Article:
McGinley finally has time to let win sink in

Paul McGinley admits the magnitude of Europe’s Ryder Cup heroics only sunk in as he watched the event back with his son this week.

McGinley finally has time to let win sink in

Europe captain McGinley was at home with his family when 14-year-old son, Killian, began calling his father to watch a 30-minute TV highlights package of the events a day prior.

There was no tears but just enormous pride in achieving what McGinley had first dreamed of seven years earlier, in leading the first of two triumphant Seve Trophy sides.

“I just didn’t have any time all week at Gleneagles to watch any highlights so it wasn’t until the girls had got home from school and were doing their own thing when Killian said, ‘Dad, the highlights are on TV and how the Ryder Cup was won. Come and watch with me,’” said McGinley.

“So I sat with him for half-an-hour and watching those highlights, and seeing myself in the middle of it all, and not being aware of the time that there’s people at home watching you, it was straight away I got that sense of bonding, looking at the TV pictures.

“I could see the players’ body language with each other and I could see the way they were hanging out and hugging each other, and I could see the way they were communicating. There was also the caddy involvement and the vice-captains being part of it, plus the crowd interaction.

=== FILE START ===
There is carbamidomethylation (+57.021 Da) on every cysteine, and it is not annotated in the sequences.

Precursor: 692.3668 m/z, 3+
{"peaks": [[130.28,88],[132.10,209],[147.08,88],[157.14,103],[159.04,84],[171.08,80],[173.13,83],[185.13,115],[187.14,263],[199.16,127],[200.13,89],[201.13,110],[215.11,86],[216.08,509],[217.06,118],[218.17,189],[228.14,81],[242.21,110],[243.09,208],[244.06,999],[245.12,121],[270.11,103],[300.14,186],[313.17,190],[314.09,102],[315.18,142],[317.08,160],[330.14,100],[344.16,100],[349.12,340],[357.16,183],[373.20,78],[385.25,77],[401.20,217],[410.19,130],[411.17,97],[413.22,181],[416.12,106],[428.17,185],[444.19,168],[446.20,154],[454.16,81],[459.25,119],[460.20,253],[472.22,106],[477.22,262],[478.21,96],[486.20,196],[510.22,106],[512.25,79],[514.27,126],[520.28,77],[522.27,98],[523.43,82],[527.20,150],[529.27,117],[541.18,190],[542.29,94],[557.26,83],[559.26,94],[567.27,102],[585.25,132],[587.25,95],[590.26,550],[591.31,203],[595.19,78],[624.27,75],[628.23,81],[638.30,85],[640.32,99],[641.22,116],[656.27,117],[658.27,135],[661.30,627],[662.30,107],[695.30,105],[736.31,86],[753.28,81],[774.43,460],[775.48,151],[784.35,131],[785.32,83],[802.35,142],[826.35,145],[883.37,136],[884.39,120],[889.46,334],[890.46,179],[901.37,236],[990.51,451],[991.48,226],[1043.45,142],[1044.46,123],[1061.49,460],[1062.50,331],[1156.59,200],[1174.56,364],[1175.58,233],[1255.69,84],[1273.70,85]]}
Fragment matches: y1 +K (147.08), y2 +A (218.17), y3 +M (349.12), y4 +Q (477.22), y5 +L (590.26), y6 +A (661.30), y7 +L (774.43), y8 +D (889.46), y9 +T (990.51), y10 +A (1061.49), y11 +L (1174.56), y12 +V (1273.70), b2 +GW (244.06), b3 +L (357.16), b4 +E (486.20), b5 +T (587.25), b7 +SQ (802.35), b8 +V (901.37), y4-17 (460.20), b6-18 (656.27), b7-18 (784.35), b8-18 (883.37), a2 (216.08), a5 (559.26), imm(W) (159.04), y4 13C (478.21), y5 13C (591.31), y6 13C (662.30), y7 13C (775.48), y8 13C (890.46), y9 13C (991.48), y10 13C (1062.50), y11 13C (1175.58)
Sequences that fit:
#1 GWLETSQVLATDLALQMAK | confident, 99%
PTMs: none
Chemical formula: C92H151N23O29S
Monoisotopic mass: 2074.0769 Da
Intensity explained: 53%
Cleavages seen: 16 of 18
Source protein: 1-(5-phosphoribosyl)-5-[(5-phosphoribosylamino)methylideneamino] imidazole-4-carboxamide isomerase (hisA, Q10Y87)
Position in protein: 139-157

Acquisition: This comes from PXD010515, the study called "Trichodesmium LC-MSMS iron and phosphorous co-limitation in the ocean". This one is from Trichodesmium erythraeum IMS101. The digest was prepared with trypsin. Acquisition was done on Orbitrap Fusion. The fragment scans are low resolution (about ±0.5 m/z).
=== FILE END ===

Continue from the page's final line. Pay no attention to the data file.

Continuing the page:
“So all of the things I hadn’t seen during the week because I was stuck in management mode that half-an-hour of watching the highlights was incredible and probably the most emotional I had been all week.

“That to me was confirmation of so many things I wanted and summed up that half-an-hour of highlights sitting there with my son, Killian.

“We nailed it. We nailed it. We nailed it as a team, that sense of bonding that the players had for each other. I could see it. I didn’t shed any tears but it was probably the most emotional I had been all week.”

McGinley is back in Scotland this week, for this week’s Alfred Dunhill Links Championship at St Andrews, as he gets back to his regular job as a player.

Rory McIlroy will tee up this week also. The four-time Major winner got carried away in the team celebrations at the weekend and could not recall how he ended up topless and wearing just a crimson-coloured wig and a mini kilt.

“Honestly, honestly, I don’t remember as the timeline sort of gets a big fuzzy about midnight,” he said smiling broadly.

McIlroy was yesterday voted PGA Tour player of the year for the second time in three seasons.

“There are guys that you play with week-in and week-out, and the guys you are trying to beat, and if they appreciate what you’ve done over the year and see the hard work you’ve put in and the golf you’ve played and think that’s been the best of the season, that’s something that means a lot to me,” said McIlroy.

McIlroy is eager for victory at St Andrews this week for his father Gerry, his amateur partner. “I finished third in 2007 [enough to gain his European Tour card in his second event as a professional], second in 2009 and second again in 2011.

“I’ve been close so it would be nice to win, especially as it’s my dad’s 55th birthday on Sunday.”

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